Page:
Shifting factors in the macro-economy such as international shipping costs and currency exchange rates can easily change the attraction of one supplier compared to another, but to achieve the best long-term solution the relationships must be strong enough to withstand such turbulence.

Is it better for a company to put all its eggs in one basket and develop one supplier to gain the best possible overall supply deal? This certainly allows it to concentrate on the one focal point with fewer distractions. Or is it wiser for a company to spread its risk and introduce an active competitive situation?

Capital has chosen to follow a combined path, with a major supplier being ‘supported’ by lesser ones who strive for the prize of that top position. All this is of course influenced by the group’s own geographic locations. Clearly there would be expected considerable advantages for the indigenous producers within the countries or continents of Capital’s requirements, yet it seems that ‘outsiders’ can at times overcome these barriers and compete on a global scale.

Common to many industrial minerals, China provides a totally different supply market for WFA. Unlike Europe and the US, where producers are small in number, well established and very well known, China appears to house a relatively enormous number of WFA producers whose combined out-put capacity dwarfs the published domestic and export figures.

Within the space of less than two years, Capital has had direct contact with over 30 different producers and is yet aware that this represents only half or even less than a quarter (depending upon which statistics are used) of the country’s total number of WFA producers. Within this sample of the industry, there is a range of producers with capacities between 10,000 and 60,000 tpa and with different controls and technical abilities. Like most aspects of business, generally a company gets what it pays for.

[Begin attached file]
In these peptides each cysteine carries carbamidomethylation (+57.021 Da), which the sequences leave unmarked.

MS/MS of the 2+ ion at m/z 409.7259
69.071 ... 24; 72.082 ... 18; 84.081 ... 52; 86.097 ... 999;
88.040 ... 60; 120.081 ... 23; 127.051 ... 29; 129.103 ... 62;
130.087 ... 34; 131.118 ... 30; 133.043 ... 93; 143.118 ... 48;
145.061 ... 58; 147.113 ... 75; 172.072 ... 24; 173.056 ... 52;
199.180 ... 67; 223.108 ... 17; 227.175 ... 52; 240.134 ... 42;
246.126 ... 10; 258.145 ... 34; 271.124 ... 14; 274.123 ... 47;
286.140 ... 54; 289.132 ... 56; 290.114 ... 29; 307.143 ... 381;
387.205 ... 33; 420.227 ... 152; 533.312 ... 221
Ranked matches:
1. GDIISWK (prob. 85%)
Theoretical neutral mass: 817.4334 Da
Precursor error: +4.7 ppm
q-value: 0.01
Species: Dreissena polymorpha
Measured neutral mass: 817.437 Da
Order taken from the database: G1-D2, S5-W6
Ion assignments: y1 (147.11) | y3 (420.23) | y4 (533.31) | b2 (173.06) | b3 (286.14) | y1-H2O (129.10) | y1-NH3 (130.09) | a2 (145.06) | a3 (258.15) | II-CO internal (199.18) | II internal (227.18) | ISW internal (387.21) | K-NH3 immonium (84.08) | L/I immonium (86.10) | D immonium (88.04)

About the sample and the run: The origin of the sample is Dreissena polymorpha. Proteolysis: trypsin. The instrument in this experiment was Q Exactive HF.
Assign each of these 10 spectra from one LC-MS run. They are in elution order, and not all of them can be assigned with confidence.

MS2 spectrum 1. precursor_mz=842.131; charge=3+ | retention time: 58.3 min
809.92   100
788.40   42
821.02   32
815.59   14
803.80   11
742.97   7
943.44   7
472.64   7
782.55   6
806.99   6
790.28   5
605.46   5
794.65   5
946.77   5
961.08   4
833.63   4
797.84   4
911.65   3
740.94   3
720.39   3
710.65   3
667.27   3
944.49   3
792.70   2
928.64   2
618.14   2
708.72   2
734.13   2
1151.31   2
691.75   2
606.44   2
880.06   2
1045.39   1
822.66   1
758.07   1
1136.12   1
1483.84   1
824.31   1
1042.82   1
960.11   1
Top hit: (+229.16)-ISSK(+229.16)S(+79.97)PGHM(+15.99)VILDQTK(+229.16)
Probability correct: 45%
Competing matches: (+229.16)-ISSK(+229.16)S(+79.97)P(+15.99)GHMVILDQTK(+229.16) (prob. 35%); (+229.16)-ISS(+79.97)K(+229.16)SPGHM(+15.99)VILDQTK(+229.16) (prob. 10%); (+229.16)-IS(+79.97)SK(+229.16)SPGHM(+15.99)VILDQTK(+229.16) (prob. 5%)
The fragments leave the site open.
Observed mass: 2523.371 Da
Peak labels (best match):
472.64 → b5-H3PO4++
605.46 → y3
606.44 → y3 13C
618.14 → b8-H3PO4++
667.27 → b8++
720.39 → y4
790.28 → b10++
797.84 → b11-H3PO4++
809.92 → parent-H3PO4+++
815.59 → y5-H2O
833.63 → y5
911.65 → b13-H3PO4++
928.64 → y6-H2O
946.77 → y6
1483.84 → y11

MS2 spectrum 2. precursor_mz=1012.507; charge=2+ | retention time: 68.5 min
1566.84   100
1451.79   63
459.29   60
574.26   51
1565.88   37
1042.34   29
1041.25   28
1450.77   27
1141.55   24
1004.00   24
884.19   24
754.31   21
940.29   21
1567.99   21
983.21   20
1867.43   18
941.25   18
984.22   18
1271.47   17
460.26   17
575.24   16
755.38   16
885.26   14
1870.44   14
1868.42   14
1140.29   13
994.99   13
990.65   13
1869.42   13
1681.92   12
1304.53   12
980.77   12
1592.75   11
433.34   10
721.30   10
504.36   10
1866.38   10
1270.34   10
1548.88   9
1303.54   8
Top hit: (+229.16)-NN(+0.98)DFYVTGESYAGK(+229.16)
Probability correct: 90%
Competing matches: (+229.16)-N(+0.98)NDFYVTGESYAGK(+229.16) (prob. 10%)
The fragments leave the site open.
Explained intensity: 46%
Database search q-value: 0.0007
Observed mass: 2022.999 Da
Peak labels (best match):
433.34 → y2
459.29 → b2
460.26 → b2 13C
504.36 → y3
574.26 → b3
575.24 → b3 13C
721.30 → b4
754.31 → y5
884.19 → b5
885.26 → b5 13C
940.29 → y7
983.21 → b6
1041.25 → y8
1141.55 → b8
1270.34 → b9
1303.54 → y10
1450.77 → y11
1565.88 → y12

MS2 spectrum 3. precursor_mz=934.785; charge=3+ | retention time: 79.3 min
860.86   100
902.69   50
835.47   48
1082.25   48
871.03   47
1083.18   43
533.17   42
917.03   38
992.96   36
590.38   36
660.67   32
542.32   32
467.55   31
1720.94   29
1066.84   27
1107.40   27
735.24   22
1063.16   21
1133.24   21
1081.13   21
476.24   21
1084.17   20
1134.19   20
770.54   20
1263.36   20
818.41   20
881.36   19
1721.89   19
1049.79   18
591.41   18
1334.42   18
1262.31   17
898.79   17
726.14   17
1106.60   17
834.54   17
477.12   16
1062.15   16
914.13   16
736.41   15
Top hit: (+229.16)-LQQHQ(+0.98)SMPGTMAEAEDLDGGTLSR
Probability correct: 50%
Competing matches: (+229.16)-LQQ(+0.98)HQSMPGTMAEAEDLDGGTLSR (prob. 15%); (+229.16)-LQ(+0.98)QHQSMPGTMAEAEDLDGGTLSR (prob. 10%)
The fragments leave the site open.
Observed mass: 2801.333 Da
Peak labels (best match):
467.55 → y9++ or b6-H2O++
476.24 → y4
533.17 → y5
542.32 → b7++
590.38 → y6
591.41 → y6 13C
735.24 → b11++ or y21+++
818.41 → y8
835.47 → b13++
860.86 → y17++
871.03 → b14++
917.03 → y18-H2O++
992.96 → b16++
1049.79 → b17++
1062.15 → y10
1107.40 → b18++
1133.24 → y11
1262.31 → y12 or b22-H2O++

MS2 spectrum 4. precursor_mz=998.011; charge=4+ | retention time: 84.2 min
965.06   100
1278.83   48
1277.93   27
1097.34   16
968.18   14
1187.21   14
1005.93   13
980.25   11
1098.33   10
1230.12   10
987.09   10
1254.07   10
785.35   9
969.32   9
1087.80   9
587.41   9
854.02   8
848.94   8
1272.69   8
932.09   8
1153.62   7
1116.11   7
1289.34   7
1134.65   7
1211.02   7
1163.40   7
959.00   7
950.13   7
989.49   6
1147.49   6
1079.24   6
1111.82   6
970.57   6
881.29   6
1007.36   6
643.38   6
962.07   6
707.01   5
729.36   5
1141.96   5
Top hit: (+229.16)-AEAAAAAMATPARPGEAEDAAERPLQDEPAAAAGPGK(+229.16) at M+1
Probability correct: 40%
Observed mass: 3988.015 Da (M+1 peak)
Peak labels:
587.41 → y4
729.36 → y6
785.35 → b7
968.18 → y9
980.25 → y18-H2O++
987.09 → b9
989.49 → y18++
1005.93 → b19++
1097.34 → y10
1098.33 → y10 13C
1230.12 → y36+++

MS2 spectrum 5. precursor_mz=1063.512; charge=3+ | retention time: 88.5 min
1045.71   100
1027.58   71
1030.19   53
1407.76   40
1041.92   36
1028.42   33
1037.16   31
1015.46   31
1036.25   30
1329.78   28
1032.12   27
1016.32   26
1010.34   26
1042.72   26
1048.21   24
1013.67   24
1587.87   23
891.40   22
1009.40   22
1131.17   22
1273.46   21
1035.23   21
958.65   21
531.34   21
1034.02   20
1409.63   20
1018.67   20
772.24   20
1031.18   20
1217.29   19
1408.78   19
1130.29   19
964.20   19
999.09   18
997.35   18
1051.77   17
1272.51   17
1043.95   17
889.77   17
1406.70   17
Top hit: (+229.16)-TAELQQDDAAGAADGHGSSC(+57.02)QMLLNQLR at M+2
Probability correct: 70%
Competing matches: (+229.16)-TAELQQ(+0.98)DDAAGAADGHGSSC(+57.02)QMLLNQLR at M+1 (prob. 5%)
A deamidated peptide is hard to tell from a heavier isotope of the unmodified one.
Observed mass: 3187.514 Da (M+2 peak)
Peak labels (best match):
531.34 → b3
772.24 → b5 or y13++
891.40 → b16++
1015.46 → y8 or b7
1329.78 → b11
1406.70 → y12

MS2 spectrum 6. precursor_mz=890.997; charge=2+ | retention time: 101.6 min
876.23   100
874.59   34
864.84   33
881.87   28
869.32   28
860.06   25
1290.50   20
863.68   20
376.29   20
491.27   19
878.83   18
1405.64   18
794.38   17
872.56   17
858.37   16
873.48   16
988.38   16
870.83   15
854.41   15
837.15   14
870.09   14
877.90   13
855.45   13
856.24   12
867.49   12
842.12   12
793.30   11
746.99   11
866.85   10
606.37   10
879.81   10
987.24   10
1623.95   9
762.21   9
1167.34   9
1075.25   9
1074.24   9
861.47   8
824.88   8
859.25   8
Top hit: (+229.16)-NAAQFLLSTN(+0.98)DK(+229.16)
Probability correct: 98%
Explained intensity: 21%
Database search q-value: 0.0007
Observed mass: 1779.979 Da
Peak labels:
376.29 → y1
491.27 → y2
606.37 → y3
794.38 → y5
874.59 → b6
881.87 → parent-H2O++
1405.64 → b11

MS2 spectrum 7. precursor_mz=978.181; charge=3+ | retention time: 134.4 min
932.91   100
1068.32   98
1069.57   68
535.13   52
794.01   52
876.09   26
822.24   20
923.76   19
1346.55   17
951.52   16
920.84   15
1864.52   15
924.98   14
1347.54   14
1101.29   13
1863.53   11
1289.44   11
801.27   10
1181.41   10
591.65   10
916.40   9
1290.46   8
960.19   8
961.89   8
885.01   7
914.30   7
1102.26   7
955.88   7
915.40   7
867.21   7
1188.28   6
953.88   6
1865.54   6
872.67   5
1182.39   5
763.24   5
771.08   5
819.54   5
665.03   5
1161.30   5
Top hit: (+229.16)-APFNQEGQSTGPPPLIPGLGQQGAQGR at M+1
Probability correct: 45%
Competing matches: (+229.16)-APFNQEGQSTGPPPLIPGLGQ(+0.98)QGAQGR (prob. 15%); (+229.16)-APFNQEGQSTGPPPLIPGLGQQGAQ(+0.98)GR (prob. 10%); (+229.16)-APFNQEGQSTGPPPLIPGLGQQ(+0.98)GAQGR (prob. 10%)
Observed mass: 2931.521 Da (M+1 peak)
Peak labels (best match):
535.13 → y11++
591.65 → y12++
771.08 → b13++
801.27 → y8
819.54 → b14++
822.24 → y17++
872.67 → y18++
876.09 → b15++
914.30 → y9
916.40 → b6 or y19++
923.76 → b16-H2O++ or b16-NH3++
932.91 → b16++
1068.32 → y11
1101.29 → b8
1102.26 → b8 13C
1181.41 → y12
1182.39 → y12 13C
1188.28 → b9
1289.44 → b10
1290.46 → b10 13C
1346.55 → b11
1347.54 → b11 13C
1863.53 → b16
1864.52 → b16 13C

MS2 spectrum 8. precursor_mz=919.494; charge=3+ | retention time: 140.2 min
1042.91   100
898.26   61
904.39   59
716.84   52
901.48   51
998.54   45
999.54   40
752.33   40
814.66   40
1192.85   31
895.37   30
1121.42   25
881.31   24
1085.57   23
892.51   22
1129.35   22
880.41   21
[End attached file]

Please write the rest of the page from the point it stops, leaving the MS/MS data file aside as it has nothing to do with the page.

Capital has found it essential to have direct contact with the Chinese producers that it has chosen to progress. Many stories could be told such as visiting the same factory twice in the same week with two different distributors. Having its own Chinese speaking staff on hand to facilitate communications has been essential to the good progress made and the development of the Chinese WFA supply in to the Capital Refractories Group. Only by having such a resource is it possible to know what a company is getting for what it is paying.

Capital’s interests in refractory materials other than WFA encompass much of the full spectrum on offer; bauxite, brown fused alumina, calcined alumina, tabular alumina, alumino-silicates, silicon carbide, magnesia, silica, zircon, zirconia.

The challenge for Capital’s group supply chain is to identify improvements in the supply chain by finding synergies across the operations and also by locating beneficial material sources and services.

Since there are no industry standards and most applications have their own very specific requirements, locating the optimum material source is a very interesting challenge.

All pictures supplied by Capital Refractories

*conversion made August 2013